Outdoor apparel company Patagonia has installed 22 of NEXT Energy Technologies’ energy-generating windows at its corporate headquarters in Ventura, California.
The windows, featuring NEXT’s proprietary transparent photovoltaic (PV) coating, were installed on the south-facing facade of the Olive Building on the U.S. retailer’s main campus. The building houses offices, an employee gym and climbing wall.
This marks the first time that NEXT’s transparent PV coating, which transforms commercial windows into solar-powered ones, has been demonstrated on a building. The project follows the demonstration of three other freestanding facade units containing the window technology, one each in Santa Barbara and Fremont in California and internationally in Paris.
Walters & Wolf collaborated on the project, taking charge of the design, fabrication, and installation of the glazing system that integrates energy-harvesting windows developed by NEXT. SolarFab, a division of GlassFab Tempering Services, handled the fabrication of the module units.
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NEXT's windows are made by printing a transparent PV coating directly onto architectural glass, which is then sealed behind a secondary sheet of glass and integrated into a standard glazing system that carries cables for delivering renewable energy for on-site use in the building.
The windows installed by NEXT at Patagonia provide dedicated power to the building for charging phones and other devices, and offer real-time power output and charging information for employees to monitor usage in the community spaces.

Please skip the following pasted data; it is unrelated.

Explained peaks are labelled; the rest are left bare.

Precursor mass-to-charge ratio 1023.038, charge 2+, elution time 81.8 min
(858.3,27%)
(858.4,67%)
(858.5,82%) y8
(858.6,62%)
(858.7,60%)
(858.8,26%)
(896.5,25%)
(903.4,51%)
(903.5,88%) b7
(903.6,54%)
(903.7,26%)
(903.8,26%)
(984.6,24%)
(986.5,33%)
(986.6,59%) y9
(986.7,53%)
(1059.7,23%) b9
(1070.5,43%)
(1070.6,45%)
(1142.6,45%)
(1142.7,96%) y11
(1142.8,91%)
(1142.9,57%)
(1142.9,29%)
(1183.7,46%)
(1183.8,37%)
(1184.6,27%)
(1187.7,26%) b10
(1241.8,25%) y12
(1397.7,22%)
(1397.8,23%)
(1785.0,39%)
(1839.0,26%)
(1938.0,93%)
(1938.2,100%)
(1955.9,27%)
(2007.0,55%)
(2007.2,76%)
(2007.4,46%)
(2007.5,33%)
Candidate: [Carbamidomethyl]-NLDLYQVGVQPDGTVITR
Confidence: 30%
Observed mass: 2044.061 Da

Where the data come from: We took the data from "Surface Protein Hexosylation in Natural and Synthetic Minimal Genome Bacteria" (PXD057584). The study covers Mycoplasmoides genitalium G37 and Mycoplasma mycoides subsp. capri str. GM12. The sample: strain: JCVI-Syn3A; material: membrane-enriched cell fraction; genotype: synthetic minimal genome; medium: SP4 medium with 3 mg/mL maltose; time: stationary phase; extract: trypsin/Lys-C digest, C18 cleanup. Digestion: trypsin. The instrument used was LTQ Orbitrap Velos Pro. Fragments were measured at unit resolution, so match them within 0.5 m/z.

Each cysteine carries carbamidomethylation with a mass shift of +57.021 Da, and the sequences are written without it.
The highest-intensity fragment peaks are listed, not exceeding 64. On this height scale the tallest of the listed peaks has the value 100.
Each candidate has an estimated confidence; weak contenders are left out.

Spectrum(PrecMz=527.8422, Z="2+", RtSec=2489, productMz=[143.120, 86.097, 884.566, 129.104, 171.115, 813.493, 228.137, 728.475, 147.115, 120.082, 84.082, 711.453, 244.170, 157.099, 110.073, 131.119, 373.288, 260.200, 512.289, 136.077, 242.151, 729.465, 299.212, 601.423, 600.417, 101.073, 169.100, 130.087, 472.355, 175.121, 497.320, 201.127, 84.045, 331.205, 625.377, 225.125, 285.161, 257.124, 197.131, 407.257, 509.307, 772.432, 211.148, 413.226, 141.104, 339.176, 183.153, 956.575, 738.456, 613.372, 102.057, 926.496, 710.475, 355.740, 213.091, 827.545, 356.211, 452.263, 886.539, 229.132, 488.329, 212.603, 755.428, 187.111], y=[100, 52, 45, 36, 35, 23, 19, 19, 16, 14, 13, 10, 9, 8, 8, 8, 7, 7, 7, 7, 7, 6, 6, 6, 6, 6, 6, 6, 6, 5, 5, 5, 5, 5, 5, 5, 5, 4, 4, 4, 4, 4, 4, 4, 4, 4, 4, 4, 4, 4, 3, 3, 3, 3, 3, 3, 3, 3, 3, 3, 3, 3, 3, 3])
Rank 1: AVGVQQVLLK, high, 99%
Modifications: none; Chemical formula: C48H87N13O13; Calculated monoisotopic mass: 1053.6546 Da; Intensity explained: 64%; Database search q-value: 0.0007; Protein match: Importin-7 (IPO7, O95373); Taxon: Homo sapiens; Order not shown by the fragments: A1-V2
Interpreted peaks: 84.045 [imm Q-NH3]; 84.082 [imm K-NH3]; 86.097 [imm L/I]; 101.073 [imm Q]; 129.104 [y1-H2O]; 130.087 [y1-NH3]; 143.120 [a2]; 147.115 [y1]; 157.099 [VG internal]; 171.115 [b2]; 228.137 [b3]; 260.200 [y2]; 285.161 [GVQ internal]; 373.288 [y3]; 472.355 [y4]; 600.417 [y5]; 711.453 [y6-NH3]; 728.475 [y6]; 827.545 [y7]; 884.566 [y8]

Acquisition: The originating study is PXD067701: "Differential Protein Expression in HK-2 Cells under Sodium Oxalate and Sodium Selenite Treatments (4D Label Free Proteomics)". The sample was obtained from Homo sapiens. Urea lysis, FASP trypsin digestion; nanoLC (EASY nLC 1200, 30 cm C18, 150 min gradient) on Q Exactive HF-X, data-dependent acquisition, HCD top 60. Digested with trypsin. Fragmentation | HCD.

“We rely on 100-percent renewable electricity for our owned and operated facilities in the United States and 76-percent globally, achieved through on-site and off-site installations,” Corley Kenna, Head of Communications and Public Policy at Patagonia, said. “We have funded more than 1,000 solar arrays on homes across the U.S. and have helped install more than 600 kW of solar power globally to support agriculture. Finding better ways of doing business is something we always strive to do and we’re pleased to partner with NEXT Energy to help us be a more responsible company.”
The windows are expected to produce 20-percent to 30-percent of the power produced by conventional solar panels, offsetting 10-percent to 40-percent of a typical commercial building’s energy load. The windows also capture and convert infrared light, reducing the building’s heat load and alleviating strain on the power infrastructure.
Daniel Emmett, CEO and co-founder of NEXT Energy Technologies, said, “Global building stock is expected to double by 2060, and if transparent PV windows can be deployed widely on buildings during this timeframe, they have the potential to reduce GHG emissions from the built environment by over 1 gigaton per year, a huge opportunity for climate impact.”
NEXT Energy Technologies is a Santa Barbara, California-based company developing transparent PV window technology that allows architects and building owners to transform windows and glass facades into producers of low-cost, on-site, renewable energy for buildings.